Was it just a year ago that you left us so suddenly, leaving us to grapple with the loss? Has it been only 365 days of having to learn to get on with our lives despite knowing, deep down, that things are — and will never be — the same again? The past 12 months have sometimes felt like 12 long years of drought.
And yet, despite the acute sense of loss and grief, despite our continuing struggle to cope, you have somehow held us all together. Sure, we’ve each had our moments of falling apart, but it is love — for you, for Dad, and for each other as family — that has been the superglue that keeps us bonded.
We learnt this from you and Dad, Mum.
When I look back, I wish I had made more effort, despite my busy schedule, to pick up the phone to call you, just to chat, more often. But I’m so glad that you weren’t afraid to do just that when you felt you hadn’t heard from me in a while. Because it is the memories of those sometimes trivial, yet always loving, conversations we shared that now inspire me to keep in touch with the people who are in my life. For they are in my life for a reason, and that makes them important.
I have watched Dad valiantly struggle through the past year, one day at a time, despite his loneliness and crippling grief. And somehow, despite our mad work schedules and commitments, my sisters and I have managed to work out and form as solid a support system as we can for him. It isn’t ideal, but it is perfect as it is, given the circumstances.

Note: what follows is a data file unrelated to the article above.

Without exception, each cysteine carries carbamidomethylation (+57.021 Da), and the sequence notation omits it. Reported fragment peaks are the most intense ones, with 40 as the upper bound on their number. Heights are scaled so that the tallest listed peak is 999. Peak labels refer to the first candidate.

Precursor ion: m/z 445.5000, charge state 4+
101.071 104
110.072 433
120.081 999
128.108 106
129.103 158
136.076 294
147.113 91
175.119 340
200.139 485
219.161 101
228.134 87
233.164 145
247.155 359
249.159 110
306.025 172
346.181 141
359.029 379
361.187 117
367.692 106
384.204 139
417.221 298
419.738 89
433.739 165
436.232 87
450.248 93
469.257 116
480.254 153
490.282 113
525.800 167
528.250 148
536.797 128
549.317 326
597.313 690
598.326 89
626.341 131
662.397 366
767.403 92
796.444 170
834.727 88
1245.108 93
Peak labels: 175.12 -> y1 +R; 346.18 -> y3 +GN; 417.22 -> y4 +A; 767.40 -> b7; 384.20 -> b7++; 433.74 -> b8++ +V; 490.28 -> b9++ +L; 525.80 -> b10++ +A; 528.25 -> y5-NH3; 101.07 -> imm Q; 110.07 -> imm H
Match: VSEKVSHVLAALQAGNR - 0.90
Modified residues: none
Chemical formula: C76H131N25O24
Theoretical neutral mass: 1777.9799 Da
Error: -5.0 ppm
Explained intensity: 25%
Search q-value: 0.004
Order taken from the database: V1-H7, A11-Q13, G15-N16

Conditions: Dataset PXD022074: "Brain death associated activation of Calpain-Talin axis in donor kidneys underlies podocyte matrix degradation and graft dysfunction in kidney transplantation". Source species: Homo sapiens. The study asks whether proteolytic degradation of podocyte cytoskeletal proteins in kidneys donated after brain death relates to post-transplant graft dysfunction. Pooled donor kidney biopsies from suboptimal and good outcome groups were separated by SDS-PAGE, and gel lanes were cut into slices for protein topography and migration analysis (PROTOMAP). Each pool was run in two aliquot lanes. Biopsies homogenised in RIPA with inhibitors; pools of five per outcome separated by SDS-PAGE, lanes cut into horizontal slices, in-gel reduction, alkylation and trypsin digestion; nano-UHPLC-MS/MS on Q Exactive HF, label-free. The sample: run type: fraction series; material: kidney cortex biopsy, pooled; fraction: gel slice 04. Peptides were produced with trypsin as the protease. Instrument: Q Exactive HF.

Today, we commemorated the first anniversary of your passing, and we were joined by relatives and friends who had remembered the date on their own and had asked if they could join us in visiting you at the columbarium. Not only did they take time off from their Chinese New Year celebrations to do this, but they even came dressed in sober colours, on this 5th day of the Year of the Golden Pig.
And when we all sat down to lunch later, the conversation was light and filled with laughter as we reminisced about you. How often did we laugh and say, “Oh, Mum would love this!” or “Ugh, Mum doesn’t like that!”.
We still talk about you in the present tense. You know why? Because every person at that table has their own memories of you, and I realised that you have influenced or helped shape each of us into the person that we are today, in some degree or other, just by being you. What an amazingly powerful legacy that is.
So here’s to you, Mum. You are still with us, every moment of every day, because you are so very much alive in our hearts. And your light continues to shine through the way we each live our lives, one day at a time.
If I could make half the impact on the lives that I touch, it would be a life well lived. Thanks for the gift of this lesson. I love you.